The family Ctenomyidae, known as tuco-tucos, comprises one genus, Ctenomys, with 65 species; all are found in central and southern South America up to 4,000 m in elevation. The fossil record show that the family extends from the early Pliocene and that they are closely related to the family Octodontidae. Ctenomys are fossorial species with small ears and eyes and powerful bodies. They mostly inhabit areas with sandy and loamy soil, with a few species living in dry grasslands. They dig using their forefeet, which are equipped with extremely long and strong claws to loosen the packed earth, to build complex, branched burrow systems. Some Ctenomys species urinate on the compacted soil in order to soften the ground for them to dig with their claws and their incisors. Their burrow systems are built with different chambers that are used for nesting and storing food, such as roots, stems and grasses.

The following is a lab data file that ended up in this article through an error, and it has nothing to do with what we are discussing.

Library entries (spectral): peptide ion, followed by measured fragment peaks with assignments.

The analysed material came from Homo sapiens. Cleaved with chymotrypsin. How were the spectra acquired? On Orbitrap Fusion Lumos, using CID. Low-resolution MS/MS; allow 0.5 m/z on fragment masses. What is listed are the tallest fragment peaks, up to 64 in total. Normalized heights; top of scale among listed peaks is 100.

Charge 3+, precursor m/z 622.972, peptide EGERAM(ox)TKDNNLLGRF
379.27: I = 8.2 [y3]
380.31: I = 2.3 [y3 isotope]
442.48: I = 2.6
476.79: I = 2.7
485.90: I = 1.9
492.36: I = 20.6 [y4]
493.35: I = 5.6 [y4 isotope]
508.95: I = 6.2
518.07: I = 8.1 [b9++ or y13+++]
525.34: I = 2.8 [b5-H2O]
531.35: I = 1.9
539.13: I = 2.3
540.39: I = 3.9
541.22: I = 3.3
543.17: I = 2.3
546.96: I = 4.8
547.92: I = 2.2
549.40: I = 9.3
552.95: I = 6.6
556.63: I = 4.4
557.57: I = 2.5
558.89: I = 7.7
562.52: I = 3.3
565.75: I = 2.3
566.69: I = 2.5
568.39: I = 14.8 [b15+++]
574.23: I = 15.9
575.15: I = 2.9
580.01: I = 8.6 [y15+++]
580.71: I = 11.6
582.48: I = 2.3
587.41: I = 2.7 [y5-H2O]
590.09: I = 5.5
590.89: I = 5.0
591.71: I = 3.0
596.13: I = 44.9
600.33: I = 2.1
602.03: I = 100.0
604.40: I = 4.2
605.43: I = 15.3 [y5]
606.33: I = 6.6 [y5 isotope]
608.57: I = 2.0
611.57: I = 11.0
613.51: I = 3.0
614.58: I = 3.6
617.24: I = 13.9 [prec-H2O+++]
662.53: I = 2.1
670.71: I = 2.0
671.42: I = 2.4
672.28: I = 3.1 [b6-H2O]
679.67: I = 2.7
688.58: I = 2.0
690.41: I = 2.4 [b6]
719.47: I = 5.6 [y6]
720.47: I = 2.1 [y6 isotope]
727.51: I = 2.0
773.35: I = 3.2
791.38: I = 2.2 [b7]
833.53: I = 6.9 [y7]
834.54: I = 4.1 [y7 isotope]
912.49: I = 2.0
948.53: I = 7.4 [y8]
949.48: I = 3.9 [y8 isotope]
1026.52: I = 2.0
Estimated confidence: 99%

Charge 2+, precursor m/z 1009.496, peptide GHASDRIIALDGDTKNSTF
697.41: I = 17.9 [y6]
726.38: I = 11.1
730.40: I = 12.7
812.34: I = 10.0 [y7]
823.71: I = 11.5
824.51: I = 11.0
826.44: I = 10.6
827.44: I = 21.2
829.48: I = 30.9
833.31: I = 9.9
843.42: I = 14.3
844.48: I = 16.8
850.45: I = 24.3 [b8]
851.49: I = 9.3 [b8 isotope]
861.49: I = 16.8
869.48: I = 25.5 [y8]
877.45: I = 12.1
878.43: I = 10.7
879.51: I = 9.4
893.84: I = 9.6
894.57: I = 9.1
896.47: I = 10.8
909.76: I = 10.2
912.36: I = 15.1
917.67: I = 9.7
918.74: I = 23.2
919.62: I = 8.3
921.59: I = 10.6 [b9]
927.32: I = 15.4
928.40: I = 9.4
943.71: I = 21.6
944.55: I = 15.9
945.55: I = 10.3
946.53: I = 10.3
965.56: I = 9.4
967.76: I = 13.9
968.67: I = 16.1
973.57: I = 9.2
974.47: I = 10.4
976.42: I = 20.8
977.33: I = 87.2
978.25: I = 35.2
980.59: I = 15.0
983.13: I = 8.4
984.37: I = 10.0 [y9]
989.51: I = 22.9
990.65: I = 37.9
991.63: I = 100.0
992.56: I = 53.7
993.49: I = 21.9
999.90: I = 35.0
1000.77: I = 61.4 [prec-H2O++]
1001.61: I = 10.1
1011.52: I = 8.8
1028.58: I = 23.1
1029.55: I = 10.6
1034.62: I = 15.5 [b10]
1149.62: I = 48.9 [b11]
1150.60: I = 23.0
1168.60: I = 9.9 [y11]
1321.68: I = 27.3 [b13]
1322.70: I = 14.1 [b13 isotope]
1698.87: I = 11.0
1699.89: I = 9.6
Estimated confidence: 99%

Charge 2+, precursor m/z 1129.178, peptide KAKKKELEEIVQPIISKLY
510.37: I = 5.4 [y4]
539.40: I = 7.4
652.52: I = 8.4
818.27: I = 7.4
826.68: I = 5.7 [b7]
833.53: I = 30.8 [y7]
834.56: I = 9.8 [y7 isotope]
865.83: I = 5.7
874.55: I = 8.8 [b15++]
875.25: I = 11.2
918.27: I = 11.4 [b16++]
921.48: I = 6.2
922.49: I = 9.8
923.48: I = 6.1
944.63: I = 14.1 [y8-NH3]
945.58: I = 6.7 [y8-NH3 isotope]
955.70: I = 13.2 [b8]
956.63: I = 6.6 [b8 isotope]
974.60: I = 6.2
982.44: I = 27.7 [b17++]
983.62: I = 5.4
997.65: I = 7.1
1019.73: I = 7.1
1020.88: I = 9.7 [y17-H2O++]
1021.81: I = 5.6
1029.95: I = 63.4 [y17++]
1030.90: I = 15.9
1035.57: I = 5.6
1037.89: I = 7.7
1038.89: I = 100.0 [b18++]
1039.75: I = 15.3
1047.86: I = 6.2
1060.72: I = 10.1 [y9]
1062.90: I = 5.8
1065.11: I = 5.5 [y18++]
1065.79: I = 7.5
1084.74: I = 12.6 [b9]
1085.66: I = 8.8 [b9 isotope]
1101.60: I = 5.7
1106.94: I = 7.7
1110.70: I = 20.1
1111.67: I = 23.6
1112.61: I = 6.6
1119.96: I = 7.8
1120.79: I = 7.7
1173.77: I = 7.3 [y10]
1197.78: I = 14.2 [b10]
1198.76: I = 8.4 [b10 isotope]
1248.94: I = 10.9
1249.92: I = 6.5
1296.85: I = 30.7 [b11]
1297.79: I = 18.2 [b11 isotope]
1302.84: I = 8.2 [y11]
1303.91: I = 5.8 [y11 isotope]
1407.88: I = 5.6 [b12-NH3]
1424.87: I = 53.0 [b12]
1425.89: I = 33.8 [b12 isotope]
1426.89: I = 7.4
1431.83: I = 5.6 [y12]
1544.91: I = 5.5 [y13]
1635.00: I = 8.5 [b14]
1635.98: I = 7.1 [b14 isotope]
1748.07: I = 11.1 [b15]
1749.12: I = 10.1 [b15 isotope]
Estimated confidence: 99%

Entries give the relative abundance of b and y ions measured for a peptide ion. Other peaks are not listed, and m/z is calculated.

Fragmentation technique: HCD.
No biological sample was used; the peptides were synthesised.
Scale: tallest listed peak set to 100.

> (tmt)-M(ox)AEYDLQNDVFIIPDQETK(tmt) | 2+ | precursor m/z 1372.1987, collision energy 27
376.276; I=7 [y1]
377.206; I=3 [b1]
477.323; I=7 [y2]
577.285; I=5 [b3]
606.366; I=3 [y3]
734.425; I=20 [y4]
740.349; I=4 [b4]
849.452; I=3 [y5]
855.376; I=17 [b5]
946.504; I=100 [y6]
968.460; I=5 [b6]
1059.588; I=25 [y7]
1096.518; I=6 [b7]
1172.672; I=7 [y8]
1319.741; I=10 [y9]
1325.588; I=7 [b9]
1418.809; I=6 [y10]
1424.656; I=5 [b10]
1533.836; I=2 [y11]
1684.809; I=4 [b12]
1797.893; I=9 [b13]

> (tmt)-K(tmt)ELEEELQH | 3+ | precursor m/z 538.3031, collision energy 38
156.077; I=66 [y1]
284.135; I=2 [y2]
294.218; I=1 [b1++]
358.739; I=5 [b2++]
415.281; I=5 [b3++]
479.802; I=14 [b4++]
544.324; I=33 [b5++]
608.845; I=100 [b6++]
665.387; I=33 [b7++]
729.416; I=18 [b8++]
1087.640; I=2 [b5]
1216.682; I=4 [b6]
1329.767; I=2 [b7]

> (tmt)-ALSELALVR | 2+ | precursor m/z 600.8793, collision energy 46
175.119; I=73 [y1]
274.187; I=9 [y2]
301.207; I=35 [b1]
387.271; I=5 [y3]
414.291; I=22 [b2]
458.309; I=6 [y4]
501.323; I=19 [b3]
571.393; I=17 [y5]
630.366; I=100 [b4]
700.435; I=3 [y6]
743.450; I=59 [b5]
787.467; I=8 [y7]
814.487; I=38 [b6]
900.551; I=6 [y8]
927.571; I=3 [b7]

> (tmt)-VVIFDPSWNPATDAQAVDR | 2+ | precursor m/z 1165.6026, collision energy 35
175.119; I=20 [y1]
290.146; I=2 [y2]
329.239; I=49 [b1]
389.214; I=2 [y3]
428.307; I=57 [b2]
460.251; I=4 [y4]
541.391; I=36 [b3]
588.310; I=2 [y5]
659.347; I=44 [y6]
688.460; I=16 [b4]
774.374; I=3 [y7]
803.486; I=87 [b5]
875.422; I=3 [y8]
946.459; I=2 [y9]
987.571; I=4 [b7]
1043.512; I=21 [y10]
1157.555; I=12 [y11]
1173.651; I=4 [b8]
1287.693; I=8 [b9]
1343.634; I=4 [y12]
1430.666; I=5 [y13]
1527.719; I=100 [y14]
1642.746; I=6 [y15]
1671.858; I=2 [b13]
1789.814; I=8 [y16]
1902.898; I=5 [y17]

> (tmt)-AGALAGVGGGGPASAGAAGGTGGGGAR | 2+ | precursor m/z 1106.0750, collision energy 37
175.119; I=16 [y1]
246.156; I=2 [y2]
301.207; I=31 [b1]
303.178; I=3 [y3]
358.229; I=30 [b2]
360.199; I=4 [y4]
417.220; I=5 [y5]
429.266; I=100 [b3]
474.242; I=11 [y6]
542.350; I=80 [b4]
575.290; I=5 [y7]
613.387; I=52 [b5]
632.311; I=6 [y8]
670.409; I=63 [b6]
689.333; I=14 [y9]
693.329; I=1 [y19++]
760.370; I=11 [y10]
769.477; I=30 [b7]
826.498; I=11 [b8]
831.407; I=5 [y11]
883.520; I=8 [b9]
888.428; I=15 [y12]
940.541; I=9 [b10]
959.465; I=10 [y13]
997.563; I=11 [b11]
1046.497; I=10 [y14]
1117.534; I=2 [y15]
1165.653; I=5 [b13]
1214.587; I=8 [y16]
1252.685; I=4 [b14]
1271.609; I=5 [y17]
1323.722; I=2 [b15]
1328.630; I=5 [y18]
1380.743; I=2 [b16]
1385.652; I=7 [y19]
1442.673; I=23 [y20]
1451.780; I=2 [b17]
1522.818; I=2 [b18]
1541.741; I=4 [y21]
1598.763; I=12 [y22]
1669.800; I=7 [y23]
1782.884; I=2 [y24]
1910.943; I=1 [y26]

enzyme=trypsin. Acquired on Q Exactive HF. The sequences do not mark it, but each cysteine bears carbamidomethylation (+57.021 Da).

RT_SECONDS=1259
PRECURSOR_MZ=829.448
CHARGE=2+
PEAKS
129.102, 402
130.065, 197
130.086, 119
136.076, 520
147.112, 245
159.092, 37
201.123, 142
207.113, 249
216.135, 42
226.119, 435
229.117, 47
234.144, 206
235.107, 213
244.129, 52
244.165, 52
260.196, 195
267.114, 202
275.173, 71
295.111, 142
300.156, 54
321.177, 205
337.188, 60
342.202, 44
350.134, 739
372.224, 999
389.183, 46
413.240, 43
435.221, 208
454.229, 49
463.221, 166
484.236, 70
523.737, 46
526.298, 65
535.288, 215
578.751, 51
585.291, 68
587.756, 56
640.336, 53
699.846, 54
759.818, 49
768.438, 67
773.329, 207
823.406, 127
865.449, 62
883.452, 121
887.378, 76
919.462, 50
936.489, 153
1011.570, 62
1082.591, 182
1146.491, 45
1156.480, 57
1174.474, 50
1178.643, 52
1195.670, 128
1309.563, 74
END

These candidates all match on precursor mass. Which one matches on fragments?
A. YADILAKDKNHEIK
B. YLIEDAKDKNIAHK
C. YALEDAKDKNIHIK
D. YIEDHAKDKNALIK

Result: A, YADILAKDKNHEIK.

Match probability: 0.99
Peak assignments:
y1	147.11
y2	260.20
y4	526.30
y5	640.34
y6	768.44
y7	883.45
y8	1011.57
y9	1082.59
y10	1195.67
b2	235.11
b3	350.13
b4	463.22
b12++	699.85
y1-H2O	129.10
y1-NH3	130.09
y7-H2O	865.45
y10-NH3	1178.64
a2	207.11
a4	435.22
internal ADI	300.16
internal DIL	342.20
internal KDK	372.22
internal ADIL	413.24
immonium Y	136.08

In a few of the Ctenomys species there is a complex social system and the burrows are used by many individuals, but in most species the burrows in the colonies are used by single individuals or mothers with young. Vocalization is used to communicate various signals, including establishing territories, mating rituals, or as a fear response. When some species are threatened or confronted by an intruder they will attack, while other species will respond by backing into their burrows, using their tails as sensing organs. The complex burrows systems that Ctenomys build are used as shelter by other mammals, lizards, toads, invertebrates and sometimes birds. Although tucos-tucos can damage crops and the root systems of fruit trees, and their burrows create problems for livestock, they also aerate and fertilize the soil, helping to maintain soil suitable for the growth of natural plants and crops, and thus benefiting both wild and domestic herbivores, and humans.